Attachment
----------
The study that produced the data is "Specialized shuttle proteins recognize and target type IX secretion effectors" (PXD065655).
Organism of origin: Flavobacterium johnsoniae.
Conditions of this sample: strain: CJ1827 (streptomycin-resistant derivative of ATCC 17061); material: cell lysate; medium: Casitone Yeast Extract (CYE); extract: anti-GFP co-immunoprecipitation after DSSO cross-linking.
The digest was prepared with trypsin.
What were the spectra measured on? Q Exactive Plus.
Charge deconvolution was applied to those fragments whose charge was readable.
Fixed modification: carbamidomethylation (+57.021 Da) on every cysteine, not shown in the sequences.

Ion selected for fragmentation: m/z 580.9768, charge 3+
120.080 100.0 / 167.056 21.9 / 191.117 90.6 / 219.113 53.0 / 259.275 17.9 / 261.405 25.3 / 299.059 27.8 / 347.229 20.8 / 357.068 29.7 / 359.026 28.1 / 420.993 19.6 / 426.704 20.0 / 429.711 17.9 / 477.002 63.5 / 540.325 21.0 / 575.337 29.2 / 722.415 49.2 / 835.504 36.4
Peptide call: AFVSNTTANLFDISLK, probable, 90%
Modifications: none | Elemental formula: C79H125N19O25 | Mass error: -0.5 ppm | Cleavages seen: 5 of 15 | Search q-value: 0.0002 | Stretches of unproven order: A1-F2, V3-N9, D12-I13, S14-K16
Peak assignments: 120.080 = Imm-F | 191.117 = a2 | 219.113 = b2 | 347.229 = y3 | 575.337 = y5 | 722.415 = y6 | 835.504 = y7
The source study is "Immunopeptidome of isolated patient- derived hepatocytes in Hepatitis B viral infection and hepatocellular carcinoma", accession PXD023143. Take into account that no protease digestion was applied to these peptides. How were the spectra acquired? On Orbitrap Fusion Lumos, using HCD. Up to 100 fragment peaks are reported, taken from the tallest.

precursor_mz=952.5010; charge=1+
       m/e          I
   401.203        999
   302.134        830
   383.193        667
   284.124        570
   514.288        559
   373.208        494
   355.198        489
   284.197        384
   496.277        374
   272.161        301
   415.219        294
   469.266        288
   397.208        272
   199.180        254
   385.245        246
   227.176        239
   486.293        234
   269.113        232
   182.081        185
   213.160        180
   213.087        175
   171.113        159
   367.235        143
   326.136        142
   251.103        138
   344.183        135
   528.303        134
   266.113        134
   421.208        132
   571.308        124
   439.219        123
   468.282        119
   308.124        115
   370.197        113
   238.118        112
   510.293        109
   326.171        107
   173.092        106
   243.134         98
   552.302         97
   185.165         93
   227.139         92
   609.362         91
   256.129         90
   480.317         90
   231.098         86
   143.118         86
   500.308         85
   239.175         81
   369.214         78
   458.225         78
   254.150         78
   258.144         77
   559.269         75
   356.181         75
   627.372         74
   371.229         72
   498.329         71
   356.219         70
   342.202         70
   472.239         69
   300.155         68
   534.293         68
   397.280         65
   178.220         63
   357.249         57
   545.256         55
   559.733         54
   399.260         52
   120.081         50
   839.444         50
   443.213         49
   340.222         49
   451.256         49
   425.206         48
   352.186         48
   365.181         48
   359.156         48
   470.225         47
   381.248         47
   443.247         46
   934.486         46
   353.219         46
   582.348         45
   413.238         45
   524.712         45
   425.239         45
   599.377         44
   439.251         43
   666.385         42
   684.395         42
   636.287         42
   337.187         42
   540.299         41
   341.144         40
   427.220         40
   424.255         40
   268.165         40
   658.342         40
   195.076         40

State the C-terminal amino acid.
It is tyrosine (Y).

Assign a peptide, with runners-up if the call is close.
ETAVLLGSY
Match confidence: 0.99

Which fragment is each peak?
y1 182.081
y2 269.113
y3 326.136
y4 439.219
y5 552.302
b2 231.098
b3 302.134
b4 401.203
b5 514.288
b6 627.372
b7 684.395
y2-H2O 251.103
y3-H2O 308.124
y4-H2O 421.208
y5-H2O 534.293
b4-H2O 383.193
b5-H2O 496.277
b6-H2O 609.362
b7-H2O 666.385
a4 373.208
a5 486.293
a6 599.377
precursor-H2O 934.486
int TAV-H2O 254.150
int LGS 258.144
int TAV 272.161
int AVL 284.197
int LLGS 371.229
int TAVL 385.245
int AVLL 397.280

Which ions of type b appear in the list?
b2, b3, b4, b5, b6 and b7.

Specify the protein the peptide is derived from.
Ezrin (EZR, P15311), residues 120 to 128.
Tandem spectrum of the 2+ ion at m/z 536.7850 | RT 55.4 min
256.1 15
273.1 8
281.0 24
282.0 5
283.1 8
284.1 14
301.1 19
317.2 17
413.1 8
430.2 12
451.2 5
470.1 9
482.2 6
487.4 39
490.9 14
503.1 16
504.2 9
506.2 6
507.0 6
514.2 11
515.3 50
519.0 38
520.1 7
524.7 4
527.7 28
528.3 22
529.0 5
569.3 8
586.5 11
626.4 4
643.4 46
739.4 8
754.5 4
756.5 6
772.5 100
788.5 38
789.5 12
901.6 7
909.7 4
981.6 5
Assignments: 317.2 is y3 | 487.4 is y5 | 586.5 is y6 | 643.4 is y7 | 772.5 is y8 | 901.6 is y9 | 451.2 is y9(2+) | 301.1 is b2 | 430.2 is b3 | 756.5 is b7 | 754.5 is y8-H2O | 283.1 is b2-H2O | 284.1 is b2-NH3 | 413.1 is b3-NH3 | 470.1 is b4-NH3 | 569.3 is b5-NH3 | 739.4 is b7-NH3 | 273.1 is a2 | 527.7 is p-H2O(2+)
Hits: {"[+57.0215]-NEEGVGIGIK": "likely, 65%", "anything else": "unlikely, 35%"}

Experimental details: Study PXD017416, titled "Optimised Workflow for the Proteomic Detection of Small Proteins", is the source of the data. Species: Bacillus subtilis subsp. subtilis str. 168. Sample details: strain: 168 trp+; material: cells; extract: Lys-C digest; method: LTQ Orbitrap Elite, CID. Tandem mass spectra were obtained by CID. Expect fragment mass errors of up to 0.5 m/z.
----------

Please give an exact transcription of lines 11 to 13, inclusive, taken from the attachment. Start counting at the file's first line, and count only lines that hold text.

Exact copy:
Modifications: none | Elemental formula: C79H125N19O25 | Mass error: -0.5 ppm | Cleavages seen: 5 of 15 | Search q-value: 0.0002 | Stretches of unproven order: A1-F2, V3-N9, D12-I13, S14-K16
Peak assignments: 120.080 = Imm-F | 191.117 = a2 | 219.113 = b2 | 347.229 = y3 | 575.337 = y5 | 722.415 = y6 | 835.504 = y7
The source study is "Immunopeptidome of isolated patient- derived hepatocytes in Hepatitis B viral infection and hepatocellular carcinoma", accession PXD023143. Take into account that no protease digestion was applied to these peptides. How were the spectra acquired? On Orbitrap Fusion Lumos, using HCD. Up to 100 fragment peaks are reported, taken from the tallest.